Tuesday, October 20, 2015

Stone Fruit

Art and Environment, Environmental & Science Education

by Edward Hessler

A stone fruit tree, possibly a plum (Prunus species); Wellcome V0043705
See page for author
 [CC BY 4.0 (http://creativecommons.org/licenses/by/4.0)],
via Wikimedia Commons
Art Professor Creates Live Tree Sculptures
Art professor Sam Van Aken creates live tree sculptures of forty different fruits through grafting, one branch at a time. He is a faculty member in the College of Visual and Performing Arts at Syracuse University.

A full-blown Tree of Forty Fruit is comprised exclusively of stone fruits--fruits with pits. The pecan may be a bit of a surprise but not in the botanical world.  Van Aken grew up on a farm and had seen grafting done as a child.  An article by Geoff Herbert provides the details of the project including the serendipitous event that led him to his present preoccupation with grafted fruit trees.

About this event Herbert writes "The project began in 2008 when Van Aken discovered an orchard at the New York State Agricultural Experiment Station in Geneva that had more than 200 varieties of plums and apricots. When he learned it was to be abandoned, he picked up the lease and began...."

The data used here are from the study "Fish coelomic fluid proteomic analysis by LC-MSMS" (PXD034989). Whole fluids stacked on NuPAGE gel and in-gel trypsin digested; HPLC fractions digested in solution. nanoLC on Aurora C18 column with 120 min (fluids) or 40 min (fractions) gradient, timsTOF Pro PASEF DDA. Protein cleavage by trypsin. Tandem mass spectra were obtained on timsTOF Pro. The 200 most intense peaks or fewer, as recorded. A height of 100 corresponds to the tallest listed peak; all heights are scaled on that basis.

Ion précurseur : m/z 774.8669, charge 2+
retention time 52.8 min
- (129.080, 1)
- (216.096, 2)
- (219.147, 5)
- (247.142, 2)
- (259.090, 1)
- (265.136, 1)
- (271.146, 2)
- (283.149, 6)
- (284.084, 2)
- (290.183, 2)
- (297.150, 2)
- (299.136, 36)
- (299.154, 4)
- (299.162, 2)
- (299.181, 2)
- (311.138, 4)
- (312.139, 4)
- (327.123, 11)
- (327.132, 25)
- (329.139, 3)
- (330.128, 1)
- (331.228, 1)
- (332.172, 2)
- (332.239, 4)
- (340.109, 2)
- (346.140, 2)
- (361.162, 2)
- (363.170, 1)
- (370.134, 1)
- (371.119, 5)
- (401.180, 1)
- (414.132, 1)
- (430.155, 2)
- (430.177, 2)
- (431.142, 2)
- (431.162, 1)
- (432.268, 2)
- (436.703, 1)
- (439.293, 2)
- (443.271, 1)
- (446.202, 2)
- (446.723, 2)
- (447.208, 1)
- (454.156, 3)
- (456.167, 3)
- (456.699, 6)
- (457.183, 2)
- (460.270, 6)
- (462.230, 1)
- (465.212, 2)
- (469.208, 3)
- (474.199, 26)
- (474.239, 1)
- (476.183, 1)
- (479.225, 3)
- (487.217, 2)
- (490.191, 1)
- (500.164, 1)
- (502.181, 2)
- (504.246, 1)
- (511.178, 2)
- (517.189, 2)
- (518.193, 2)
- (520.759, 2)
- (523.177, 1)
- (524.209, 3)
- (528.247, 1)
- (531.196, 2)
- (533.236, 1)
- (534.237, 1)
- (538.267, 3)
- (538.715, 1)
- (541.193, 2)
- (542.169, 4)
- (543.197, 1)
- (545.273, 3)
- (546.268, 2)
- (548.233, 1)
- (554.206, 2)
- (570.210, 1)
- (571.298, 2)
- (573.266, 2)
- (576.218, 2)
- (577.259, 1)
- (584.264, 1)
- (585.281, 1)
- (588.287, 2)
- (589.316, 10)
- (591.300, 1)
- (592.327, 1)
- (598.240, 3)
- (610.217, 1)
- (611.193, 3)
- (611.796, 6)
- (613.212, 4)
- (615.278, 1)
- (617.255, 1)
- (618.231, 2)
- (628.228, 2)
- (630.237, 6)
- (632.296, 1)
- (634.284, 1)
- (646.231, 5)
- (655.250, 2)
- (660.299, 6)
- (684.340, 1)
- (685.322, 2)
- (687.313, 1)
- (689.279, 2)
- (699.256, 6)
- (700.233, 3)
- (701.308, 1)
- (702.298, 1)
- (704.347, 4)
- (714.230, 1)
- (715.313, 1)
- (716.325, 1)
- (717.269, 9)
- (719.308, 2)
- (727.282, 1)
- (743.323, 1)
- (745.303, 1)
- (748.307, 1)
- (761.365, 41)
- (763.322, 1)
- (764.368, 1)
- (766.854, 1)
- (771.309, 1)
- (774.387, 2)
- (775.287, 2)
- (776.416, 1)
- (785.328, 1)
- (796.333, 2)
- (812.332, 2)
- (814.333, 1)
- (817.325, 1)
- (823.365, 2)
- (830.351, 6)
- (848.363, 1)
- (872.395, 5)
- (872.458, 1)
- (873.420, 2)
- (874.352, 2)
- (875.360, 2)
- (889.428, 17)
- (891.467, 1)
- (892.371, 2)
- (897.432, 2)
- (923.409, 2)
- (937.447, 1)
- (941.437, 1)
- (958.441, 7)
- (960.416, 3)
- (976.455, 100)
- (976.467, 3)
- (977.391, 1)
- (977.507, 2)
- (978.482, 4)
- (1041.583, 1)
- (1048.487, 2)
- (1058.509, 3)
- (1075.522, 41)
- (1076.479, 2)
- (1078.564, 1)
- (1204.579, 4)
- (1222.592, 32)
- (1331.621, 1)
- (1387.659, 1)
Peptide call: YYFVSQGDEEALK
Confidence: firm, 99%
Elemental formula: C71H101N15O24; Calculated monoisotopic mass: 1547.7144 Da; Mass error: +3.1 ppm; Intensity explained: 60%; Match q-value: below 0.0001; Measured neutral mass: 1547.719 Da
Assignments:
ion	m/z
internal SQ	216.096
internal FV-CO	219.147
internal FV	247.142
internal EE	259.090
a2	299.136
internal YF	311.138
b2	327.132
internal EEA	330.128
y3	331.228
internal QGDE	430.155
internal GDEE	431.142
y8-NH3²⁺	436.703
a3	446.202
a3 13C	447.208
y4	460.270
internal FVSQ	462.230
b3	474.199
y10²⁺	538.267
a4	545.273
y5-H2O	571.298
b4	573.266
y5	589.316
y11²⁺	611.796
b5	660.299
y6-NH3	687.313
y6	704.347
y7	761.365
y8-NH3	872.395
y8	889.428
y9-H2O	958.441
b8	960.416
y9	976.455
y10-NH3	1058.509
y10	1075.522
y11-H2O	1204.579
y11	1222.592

Video on Van Aken's Grafting process

Apple tree grafting 2
By Karelj (Own work) [Public domain],
via Wikimedia Commons
In a National Geographic video Van Aken talks about his work, provides a tour of his nursery, demonstrates the grafting technique and shows pages from his meticulously kept notebooks.  Each page is a visualization of the grafting design for a particular tree. The resulting diagrams are lovely and provide a glimpse of how this artist keeps a working record of his work.

In this web page are found photographs of Van Aken's work. The full grafting process takes from five to ten years.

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